Introduction: Make a Simple Motorized CD Gyroscope

Picture of Make a Simple Motorized CD Gyroscope
Warning: cd rotors are dangerous! One of mine was cracked and it exploded. Wear safety glasses if you don't want to go blind.
Make this quick and simple gyroscope using a toy motor, cd, and plastic pulley. Please be aware that the speed of the gyroscope is pretty fast even using a single AA battery and it is not suitable for young children.

Watch this video to see it in action:

Step 1: Make the Hub for the Cd

Picture of Make the Hub for the Cd

The hardest part of this project is finding a suitable hub to fill in the hole of the cd. I happened to have some plastic pulleys made for toy motors that almost fit. I had to clip off the outer edge of pulley with some wire cutters and then it fit into the cd hole perfectly.

The second photo shows how I just hotglued the pulley into the cd hole.

Step 2: Fit Pulley/cd to Motor and Add Battery

Picture of Fit Pulley/cd to Motor and Add Battery

Finally just slide the pulley/cd assymbly onto the motor shaft which should be a tight fit.
I soldered a plug onto the motor but you can just solder two wires to the motor contacts.
I then used some tape to tape the wire ends to the battery but of course a battery box with a switch would work best.

I use just a single battery as the rpm for two or more batteries is very high and makes the cd a little dangerous.

You can probably get an even more gyroscopic effect by gluing two or three cds together for a heavier flywheel (rotor).


PayoD (author)2016-01-30

Nice one,
And just an advice regarding gyroscope - there is 4000yrs old toy called Diabolo...

JimRD (author)PayoD2016-01-30

That gives me an idea for a project; to make a robotic diabolo, thanks.
Yeah, I played with a diabolo that a student of mine had given me in China. Could only get it going and throw it up in the air a couple times. I saw a show there where these girls had trained from childhood with them - very skillful. Gyros are really cool and come in a lot of forms. Check out my automated gyro-toy - one of my favorite projects. Wish it was still around.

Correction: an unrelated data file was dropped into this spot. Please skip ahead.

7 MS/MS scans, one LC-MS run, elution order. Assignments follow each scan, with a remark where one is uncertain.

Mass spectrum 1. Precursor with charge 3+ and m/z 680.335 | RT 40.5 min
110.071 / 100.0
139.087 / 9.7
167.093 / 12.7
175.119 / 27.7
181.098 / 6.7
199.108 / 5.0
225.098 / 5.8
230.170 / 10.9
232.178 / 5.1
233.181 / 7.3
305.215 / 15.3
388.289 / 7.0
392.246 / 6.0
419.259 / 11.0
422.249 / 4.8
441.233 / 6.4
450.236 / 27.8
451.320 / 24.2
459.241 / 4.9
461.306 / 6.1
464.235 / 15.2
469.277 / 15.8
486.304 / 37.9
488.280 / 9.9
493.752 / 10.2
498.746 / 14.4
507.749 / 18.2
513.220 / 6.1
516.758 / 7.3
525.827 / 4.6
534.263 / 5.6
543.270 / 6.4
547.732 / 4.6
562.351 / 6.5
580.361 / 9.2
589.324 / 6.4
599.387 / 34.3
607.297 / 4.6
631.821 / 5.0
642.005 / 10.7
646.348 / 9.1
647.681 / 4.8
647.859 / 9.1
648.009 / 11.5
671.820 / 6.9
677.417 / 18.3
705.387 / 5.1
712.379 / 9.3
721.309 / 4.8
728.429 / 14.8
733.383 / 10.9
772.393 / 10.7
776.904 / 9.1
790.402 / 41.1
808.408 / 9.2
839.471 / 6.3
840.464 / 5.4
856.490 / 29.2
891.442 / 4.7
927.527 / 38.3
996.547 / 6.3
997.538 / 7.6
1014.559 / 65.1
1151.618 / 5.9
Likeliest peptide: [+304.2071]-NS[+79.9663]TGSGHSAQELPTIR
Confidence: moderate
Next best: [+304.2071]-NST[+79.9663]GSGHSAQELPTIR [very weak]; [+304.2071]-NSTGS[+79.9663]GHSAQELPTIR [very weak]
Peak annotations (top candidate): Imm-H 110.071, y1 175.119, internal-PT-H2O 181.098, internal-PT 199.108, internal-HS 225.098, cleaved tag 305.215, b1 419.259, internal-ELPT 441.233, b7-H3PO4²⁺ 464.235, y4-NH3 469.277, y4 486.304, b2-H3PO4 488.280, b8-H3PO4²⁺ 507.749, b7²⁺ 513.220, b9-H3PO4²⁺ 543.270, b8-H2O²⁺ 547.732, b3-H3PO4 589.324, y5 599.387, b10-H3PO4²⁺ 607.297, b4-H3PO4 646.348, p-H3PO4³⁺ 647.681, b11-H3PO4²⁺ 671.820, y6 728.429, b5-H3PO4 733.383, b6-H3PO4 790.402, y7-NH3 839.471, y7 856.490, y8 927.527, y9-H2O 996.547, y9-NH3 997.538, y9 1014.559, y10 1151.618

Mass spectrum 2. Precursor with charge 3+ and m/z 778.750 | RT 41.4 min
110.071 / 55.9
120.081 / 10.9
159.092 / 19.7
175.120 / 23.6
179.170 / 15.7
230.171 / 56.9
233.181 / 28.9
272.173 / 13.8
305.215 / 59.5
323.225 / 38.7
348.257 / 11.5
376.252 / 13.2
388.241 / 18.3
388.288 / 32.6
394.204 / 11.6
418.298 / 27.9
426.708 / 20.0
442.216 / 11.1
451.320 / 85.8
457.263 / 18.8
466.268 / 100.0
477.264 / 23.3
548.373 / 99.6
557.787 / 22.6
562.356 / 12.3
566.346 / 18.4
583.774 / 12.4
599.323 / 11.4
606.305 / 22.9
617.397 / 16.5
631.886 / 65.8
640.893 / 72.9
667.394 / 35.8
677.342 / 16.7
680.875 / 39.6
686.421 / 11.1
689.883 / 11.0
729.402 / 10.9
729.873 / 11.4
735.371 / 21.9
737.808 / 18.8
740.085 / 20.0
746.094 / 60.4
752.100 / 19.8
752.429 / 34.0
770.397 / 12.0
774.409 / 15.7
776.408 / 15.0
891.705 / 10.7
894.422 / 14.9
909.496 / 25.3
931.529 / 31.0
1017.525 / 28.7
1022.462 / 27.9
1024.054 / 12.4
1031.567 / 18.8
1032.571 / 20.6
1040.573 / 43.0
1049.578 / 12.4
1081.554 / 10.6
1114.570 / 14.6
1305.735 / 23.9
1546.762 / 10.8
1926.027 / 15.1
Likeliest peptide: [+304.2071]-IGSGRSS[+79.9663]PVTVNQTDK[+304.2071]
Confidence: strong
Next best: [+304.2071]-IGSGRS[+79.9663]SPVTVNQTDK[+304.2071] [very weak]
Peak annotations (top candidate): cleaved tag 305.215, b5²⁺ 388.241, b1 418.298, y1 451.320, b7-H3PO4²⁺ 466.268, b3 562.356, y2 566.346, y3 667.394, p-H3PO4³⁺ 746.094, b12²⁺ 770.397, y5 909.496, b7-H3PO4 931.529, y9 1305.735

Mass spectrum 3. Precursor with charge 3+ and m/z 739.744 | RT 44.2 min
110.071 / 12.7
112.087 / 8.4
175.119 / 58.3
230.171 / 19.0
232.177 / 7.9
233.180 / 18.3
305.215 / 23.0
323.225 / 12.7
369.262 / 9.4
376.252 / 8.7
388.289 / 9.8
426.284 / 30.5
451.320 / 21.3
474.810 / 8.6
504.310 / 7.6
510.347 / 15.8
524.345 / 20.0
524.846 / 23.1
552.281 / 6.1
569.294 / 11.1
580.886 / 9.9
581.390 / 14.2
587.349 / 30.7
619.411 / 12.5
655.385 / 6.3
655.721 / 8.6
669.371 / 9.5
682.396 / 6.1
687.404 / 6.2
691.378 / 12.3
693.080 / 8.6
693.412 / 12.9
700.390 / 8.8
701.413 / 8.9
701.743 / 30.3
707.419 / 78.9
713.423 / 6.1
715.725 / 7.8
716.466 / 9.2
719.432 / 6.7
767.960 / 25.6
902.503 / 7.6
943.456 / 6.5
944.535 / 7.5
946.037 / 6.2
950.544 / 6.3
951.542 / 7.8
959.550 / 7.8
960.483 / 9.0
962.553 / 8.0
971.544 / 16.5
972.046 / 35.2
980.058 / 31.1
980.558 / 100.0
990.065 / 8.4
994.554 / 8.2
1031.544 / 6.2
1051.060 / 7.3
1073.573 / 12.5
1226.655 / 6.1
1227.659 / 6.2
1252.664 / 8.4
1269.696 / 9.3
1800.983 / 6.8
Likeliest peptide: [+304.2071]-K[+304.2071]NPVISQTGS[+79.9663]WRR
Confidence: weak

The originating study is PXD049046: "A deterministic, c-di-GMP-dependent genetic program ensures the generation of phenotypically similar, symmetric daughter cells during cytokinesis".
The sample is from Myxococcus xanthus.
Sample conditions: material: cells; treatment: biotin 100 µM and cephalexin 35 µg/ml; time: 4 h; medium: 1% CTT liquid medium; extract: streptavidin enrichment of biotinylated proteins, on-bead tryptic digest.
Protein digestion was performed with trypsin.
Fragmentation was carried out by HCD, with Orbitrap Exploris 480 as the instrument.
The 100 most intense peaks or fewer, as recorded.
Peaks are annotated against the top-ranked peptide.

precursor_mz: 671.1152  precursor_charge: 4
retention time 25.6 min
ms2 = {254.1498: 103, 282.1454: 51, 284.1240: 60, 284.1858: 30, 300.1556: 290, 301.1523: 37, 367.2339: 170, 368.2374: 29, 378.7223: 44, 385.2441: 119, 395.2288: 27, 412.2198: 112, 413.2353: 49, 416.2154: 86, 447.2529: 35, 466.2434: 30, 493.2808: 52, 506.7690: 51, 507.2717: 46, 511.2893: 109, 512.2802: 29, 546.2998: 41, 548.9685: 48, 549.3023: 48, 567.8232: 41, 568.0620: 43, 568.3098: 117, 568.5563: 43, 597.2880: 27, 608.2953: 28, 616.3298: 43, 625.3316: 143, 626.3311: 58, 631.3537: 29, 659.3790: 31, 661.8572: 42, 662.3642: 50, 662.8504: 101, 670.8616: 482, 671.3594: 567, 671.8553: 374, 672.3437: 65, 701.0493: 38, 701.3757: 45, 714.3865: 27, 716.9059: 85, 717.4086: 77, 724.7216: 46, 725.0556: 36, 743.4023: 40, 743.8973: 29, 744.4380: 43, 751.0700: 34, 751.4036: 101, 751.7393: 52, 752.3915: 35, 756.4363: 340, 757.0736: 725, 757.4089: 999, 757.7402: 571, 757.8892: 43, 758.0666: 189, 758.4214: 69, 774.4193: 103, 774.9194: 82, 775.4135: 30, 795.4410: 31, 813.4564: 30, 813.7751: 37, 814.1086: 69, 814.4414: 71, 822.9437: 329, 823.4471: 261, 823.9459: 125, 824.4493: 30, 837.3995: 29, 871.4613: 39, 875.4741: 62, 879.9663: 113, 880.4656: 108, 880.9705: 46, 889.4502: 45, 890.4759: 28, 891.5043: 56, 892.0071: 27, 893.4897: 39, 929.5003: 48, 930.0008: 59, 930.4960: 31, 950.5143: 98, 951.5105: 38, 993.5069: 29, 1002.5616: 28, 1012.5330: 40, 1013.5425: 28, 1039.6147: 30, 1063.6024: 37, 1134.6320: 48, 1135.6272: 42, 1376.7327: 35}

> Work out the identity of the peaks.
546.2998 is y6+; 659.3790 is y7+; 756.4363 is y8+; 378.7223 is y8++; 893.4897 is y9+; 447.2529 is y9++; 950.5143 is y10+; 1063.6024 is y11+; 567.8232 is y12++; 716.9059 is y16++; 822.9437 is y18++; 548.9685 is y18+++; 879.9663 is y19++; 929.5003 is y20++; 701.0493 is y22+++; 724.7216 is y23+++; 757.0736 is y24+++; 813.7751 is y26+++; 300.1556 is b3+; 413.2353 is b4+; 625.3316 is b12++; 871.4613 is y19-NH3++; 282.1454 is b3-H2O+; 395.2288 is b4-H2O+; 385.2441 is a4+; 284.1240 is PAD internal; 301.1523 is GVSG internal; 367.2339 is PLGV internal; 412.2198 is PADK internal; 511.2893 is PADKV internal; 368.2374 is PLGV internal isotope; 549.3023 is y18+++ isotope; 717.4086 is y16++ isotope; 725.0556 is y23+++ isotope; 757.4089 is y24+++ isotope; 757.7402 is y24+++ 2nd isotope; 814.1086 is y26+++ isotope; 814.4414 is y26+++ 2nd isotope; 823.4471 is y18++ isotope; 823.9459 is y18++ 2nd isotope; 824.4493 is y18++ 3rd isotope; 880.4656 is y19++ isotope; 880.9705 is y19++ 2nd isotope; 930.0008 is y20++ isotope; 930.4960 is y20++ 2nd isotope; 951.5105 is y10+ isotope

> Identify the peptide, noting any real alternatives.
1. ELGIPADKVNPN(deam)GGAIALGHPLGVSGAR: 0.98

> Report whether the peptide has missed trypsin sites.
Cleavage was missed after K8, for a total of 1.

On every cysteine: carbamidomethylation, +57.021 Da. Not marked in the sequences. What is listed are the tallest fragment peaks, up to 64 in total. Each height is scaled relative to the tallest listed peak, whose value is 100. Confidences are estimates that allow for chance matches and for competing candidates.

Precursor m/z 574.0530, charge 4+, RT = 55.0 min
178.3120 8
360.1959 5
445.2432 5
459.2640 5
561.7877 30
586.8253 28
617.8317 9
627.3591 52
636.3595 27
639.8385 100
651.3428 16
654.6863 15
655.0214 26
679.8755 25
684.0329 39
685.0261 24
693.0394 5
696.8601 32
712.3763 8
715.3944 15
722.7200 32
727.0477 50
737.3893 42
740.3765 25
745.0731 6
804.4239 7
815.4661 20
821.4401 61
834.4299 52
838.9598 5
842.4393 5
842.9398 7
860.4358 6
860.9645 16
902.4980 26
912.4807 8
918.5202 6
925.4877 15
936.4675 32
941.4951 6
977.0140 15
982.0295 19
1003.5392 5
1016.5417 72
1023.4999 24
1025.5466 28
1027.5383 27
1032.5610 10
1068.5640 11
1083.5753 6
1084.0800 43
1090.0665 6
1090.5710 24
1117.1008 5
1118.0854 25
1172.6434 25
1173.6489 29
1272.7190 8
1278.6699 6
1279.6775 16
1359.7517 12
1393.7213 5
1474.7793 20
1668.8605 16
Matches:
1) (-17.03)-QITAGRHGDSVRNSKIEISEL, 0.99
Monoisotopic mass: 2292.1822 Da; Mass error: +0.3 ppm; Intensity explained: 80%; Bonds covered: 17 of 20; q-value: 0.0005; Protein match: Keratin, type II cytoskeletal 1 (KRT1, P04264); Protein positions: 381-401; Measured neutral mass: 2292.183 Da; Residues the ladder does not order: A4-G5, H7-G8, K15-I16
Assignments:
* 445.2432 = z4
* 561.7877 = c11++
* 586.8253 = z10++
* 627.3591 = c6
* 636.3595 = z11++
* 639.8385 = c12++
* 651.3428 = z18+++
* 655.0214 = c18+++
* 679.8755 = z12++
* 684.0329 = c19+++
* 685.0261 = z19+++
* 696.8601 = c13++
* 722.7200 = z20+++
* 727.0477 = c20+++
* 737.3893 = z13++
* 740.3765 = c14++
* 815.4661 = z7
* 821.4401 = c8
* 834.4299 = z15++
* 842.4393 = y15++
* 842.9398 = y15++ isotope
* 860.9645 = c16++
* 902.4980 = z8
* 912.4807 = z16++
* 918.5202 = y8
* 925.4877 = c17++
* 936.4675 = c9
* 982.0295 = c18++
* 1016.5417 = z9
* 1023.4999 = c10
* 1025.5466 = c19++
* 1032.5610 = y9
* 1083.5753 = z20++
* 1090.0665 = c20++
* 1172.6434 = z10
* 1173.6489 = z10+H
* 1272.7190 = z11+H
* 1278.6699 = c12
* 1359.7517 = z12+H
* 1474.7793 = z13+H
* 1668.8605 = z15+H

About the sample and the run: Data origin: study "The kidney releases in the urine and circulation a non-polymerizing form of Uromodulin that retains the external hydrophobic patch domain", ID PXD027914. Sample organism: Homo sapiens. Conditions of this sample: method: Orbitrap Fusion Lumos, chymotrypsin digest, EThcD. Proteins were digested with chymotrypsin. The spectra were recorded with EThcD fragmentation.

pan.outeast (author)2014-11-21

Wow... you went from this simple beginning to the arduino-controlled steerable gyrocar? That was yours, right? That's inspiring! I was looking for something to use to teach my kids about gyroscopes, saw the gyrocar and thought I'd love to make something like that but thought the learning curve would be too steep. Seeing this as the beginning... Well. :) Thanks!

JimRD (author)pan.outeast2014-11-24

Thank you. Yes it was a pretty logical progression once I got the initial gyroscope balancing - that was the hard part because no one out there was telling how to do it.
Now I will expand on this a bit: the first gyro balancing you notice is pretty shakey - that is the only reason it worked because the slop in the works allowed it to balance. Any uneven pressure on the gimbal on one side or the other will make it fall over. The only way to consistently make it balance is to use the counter-weight which was the next step. That always works. Then it was just a matter of adding power to the wheel and steering. But, it still will fall over in a sharp turn or left turn - you really need two gyros so they counteract each other in a turn.
That said, please note this is a passive gyro that must be top heavy (more weight above the rotor - usually the motor) or it won't work.
The other kind of self-balancing gyro is where a servo is directly attached to the gimbal - but it must be computer controlled and I have not been successful making one of these - this is what the C-1 Lit Motors motorcycle/car uses.
Probably too much information but if you have any issues, please contact me. Jim.

madyisabookworm (author)2014-11-16

Where do you get the supplies at? I would like to get into making things like this but I'm not sure where to start. Thanks!

JimRD (author)madyisabookworm2014-11-17

I am in china so order specialized things like motors and controllers and robotic stuff off the internet ( but most of my projects are built reusing old broken cd/dvd player parts (motors) or toys which supply most of my stuff. That and a gluegun and a hand drill and a few other tools are all you need to build my projects. Lately I do use an Arduino Uno board for most of my projects. Radio Shack, internet and old toys should supply all you need.

PRO DR MR BOB (author)2014-09-28

Grate project i always was fasinated with the way a gyroscope moves i would love to see a 2 axis gyroscope for more controle and stablization be implemtet in a remote control air plane or something like it!

GrantB1 (author)PRO DR MR BOB2014-10-17

Dr. Bob, that was GRATE comment dude. I was FASINATED by your CONTROLE of the english language. Let's IMPLEMTET this thang!

JimRD (author)GrantB12014-10-17

Take it somewhere else dude.

About This Instructable




Bio: I am an American teaching English at Shangluo University, Shaanxi. I like making machines that do interesting but fairly useless things - I call them Quixotic ... More »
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